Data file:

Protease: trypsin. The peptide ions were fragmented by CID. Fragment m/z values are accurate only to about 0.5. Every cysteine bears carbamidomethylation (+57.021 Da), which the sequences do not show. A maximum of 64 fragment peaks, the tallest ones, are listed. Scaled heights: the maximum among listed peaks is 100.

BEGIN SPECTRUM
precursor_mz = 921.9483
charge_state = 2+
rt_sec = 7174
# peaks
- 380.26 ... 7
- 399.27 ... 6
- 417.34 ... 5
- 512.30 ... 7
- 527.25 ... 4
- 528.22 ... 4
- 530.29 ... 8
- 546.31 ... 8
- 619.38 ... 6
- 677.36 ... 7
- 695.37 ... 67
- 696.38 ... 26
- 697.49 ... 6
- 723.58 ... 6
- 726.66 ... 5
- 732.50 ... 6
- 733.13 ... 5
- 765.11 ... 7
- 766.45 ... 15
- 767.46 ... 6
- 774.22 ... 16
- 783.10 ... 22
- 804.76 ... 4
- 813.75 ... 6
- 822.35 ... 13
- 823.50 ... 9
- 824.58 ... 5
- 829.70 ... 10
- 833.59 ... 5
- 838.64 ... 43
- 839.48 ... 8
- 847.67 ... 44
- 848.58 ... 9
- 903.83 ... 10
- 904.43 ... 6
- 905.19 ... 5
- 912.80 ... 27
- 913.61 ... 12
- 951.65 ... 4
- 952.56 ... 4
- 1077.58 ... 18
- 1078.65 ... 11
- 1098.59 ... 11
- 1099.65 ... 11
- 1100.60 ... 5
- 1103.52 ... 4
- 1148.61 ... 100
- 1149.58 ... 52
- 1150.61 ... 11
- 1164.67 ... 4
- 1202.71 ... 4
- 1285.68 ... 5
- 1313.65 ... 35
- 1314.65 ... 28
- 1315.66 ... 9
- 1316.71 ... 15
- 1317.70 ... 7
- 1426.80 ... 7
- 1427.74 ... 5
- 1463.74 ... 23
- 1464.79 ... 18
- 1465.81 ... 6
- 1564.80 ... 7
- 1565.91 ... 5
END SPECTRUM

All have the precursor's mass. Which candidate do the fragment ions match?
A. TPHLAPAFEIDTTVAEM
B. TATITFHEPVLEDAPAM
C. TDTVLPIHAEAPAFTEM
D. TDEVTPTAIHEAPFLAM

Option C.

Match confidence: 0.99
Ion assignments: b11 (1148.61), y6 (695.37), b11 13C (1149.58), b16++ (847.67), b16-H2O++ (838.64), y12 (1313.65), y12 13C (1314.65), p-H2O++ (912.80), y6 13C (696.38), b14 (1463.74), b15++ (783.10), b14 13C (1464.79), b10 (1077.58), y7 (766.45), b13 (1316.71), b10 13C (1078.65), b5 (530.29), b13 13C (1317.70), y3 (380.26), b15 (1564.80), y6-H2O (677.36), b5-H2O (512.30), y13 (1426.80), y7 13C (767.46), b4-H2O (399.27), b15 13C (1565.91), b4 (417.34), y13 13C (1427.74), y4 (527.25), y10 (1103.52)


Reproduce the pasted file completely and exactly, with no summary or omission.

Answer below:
Protease: trypsin. The peptide ions were fragmented by CID. Fragment m/z values are accurate only to about 0.5. Every cysteine bears carbamidomethylation (+57.021 Da), which the sequences do not show. A maximum of 64 fragment peaks, the tallest ones, are listed. Scaled heights: the maximum among listed peaks is 100.

BEGIN SPECTRUM
precursor_mz = 921.9483
charge_state = 2+
rt_sec = 7174
# peaks
- 380.26 ... 7
- 399.27 ... 6
- 417.34 ... 5
- 512.30 ... 7
- 527.25 ... 4
- 528.22 ... 4
- 530.29 ... 8
- 546.31 ... 8
- 619.38 ... 6
- 677.36 ... 7
- 695.37 ... 67
- 696.38 ... 26
- 697.49 ... 6
- 723.58 ... 6
- 726.66 ... 5
- 732.50 ... 6
- 733.13 ... 5
- 765.11 ... 7
- 766.45 ... 15
- 767.46 ... 6
- 774.22 ... 16
- 783.10 ... 22
- 804.76 ... 4
- 813.75 ... 6
- 822.35 ... 13
- 823.50 ... 9
- 824.58 ... 5
- 829.70 ... 10
- 833.59 ... 5
- 838.64 ... 43
- 839.48 ... 8
- 847.67 ... 44
- 848.58 ... 9
- 903.83 ... 10
- 904.43 ... 6
- 905.19 ... 5
- 912.80 ... 27
- 913.61 ... 12
- 951.65 ... 4
- 952.56 ... 4
- 1077.58 ... 18
- 1078.65 ... 11
- 1098.59 ... 11
- 1099.65 ... 11
- 1100.60 ... 5
- 1103.52 ... 4
- 1148.61 ... 100
- 1149.58 ... 52
- 1150.61 ... 11
- 1164.67 ... 4
- 1202.71 ... 4
- 1285.68 ... 5
- 1313.65 ... 35
- 1314.65 ... 28
- 1315.66 ... 9
- 1316.71 ... 15
- 1317.70 ... 7
- 1426.80 ... 7
- 1427.74 ... 5
- 1463.74 ... 23
- 1464.79 ... 18
- 1465.81 ... 6
- 1564.80 ... 7
- 1565.91 ... 5
END SPECTRUM

All have the precursor's mass. Which candidate do the fragment ions match?
A. TPHLAPAFEIDTTVAEM
B. TATITFHEPVLEDAPAM
C. TDTVLPIHAEAPAFTEM
D. TDEVTPTAIHEAPFLAM

Option C.

Match confidence: 0.99
Ion assignments: b11 (1148.61), y6 (695.37), b11 13C (1149.58), b16++ (847.67), b16-H2O++ (838.64), y12 (1313.65), y12 13C (1314.65), p-H2O++ (912.80), y6 13C (696.38), b14 (1463.74), b15++ (783.10), b14 13C (1464.79), b10 (1077.58), y7 (766.45), b13 (1316.71), b10 13C (1078.65), b5 (530.29), b13 13C (1317.70), y3 (380.26), b15 (1564.80), y6-H2O (677.36), b5-H2O (512.30), y13 (1426.80), y7 13C (767.46), b4-H2O (399.27), b15 13C (1565.91), b4 (417.34), y13 13C (1427.74), y4 (527.25), y10 (1103.52)